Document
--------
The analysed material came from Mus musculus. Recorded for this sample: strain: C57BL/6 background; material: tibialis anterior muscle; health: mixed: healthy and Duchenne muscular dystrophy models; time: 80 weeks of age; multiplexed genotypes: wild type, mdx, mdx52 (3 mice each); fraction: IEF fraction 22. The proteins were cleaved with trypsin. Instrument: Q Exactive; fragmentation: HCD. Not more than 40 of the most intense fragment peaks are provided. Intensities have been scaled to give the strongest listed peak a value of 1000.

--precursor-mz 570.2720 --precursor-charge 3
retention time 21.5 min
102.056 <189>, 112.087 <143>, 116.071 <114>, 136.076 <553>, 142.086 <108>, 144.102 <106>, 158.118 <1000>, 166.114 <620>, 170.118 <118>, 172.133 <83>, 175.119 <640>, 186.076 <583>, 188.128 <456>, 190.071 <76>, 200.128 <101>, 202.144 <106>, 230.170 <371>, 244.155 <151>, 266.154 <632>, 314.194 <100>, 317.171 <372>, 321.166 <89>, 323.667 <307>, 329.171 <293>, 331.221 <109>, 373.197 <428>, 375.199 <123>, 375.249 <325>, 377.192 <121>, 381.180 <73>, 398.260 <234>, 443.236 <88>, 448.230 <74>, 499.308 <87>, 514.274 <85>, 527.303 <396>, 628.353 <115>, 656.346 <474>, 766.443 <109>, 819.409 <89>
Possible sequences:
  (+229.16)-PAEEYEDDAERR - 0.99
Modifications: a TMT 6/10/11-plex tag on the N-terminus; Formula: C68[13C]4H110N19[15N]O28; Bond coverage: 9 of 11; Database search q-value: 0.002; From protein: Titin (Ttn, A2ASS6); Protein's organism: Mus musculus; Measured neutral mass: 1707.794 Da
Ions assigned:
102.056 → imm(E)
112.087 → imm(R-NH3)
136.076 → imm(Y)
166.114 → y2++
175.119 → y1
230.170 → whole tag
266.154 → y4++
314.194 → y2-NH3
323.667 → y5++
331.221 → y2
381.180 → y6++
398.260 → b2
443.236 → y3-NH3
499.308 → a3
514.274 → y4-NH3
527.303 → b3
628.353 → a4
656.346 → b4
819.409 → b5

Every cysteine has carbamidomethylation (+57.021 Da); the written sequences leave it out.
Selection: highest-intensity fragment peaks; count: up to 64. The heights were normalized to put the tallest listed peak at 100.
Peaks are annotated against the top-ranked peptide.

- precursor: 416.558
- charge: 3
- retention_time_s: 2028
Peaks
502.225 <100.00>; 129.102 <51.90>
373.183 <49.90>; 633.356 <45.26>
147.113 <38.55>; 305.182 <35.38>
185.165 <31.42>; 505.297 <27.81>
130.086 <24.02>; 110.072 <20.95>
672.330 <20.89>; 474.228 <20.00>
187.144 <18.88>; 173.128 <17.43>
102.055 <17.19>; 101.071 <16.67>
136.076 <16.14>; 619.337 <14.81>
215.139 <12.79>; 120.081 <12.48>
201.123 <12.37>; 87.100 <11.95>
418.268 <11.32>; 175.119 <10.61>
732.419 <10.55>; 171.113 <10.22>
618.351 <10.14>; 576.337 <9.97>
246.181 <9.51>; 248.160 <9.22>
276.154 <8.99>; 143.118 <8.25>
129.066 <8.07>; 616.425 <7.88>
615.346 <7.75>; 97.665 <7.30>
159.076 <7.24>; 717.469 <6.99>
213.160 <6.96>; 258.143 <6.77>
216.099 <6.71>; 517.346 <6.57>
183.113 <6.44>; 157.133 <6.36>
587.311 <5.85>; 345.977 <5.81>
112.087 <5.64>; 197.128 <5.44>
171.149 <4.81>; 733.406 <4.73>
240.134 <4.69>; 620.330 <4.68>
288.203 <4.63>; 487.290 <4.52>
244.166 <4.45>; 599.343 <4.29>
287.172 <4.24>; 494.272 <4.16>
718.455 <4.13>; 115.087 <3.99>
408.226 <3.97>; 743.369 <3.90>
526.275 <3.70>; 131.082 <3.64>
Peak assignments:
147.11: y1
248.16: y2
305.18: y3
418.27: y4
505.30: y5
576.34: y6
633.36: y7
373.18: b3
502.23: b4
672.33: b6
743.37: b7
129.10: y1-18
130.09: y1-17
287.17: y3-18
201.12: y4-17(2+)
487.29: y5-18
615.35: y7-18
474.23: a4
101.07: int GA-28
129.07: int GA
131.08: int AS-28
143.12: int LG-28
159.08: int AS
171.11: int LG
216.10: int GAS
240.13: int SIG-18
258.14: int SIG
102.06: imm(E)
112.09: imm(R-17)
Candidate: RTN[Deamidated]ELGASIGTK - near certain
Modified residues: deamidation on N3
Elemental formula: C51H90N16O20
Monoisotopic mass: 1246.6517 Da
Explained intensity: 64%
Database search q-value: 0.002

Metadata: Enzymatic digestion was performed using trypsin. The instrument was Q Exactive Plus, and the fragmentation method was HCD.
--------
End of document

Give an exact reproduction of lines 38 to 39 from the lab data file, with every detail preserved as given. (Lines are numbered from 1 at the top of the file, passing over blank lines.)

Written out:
185.165 <31.42>; 505.297 <27.81>
130.086 <24.02>; 110.072 <20.95>